Mr. Sinyai, I believe you are a trade union activist and as such you main job in life is benefiting members of unions. I have a few questions for you: 1. Why are unions backing the minimum wage increases? How many union contracts are tied to the minimum wage so an increase in the minimum wage will primarily benefit union members and not necessarily the poor? 2. What will the effect of automation be on use of unskilled labor? I suggest people look at this video to see what has happened in one industry where unskilled labor was once used but no longer is. This industry was a focus of a famous musical, Show Boat. http://n.pr/1PpH3wR This is coming to the fast food business as all ordering will be done on a kiosk computer and as such eliminate up front help. Eventually, even the making of a cheeseburger will be automated. If I get the automated cheeseburger for $1.99 vs $2.99 for a human made one, how many will choose the cheaper sandwich if in a test one could not tell the difference. 3. At $15 an hour will this attract more skilled labor that will actually replace the unskilled laborer who is trying to get his or her first job? My guess that college educated people looking for temporary work or people who now stay at home or are retired would scoop up these jobs and replace the unskilled worker. 4. What is your reaction to the quip the true minimum wage is $0 per hour and these laws will create more of these people making this wage from the pool it is ostensibly intended to help? 5. Given that union members are going to benefit from an increased minimum wage and the poor put out of work, is this not cynical for unions to be backing these laws?

The latest from america

This week on “Jesuitical,” Zac and Ashley are live at Xavier University in Cincinnati with their spiritual director, Eric Sundrup, S.J., sharing their own experiences discerning their paths as young adults and offering insights from Jesuit spirituality to young people navigating big life questions.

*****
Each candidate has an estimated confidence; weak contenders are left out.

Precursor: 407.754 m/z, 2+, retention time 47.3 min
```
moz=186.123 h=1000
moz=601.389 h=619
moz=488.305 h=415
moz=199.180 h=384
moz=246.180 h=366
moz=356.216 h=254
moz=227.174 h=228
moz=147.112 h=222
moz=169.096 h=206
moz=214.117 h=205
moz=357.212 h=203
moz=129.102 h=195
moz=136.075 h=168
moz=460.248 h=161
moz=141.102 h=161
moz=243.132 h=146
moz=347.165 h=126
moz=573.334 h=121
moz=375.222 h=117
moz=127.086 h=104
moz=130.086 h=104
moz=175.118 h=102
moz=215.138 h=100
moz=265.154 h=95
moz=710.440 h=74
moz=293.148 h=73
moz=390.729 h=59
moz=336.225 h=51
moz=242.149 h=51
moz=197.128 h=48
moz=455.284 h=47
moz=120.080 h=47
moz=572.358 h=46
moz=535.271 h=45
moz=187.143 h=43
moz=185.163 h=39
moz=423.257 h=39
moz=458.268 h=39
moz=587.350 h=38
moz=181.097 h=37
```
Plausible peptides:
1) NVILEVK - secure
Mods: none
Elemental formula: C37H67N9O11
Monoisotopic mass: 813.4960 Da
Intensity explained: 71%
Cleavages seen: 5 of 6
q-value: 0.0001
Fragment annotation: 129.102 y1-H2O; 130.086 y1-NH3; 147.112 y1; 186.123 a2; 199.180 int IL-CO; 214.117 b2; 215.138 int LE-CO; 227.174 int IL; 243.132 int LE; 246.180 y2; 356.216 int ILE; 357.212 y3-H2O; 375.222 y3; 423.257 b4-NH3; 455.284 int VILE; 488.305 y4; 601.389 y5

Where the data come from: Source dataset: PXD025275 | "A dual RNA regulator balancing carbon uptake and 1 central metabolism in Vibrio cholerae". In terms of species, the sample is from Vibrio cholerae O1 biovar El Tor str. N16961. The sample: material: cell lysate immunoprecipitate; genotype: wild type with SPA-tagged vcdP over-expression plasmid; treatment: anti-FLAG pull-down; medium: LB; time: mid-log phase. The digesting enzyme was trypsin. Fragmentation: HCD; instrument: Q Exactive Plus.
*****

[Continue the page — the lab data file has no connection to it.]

JesuiticalMay 24, 2024
China's flag is seen as Pope Francis greets the crowd during his general audience in St. Peter's Square at the Vatican
Marking the centenary of the first plenary council of the Catholic Church in China, the Vatican hosted a conference earlier this week on challenges and opportunities for Chinese Catholics.
Gerard O’ConnellMay 24, 2024
Jesuit Jacques Monet sitting at a table in a restaurant, smiling and toasting with a glass of white wine. He is wearing a dark suit and a tie with a pin on his lapel.
Jacques Monet, S.J., passed away peacefully on May 14 at the age of 94, leaving behind a great legacy to his church and nation.
John Meehan, S.J.May 24, 2024
Annette Bening, Elle Fanning and Greta Gerwig in "20th Century Women."
The characters in ‘20th Century Women’ find themselves torn between embracing the new and retreating into the familiar.
John DoughertyMay 24, 2024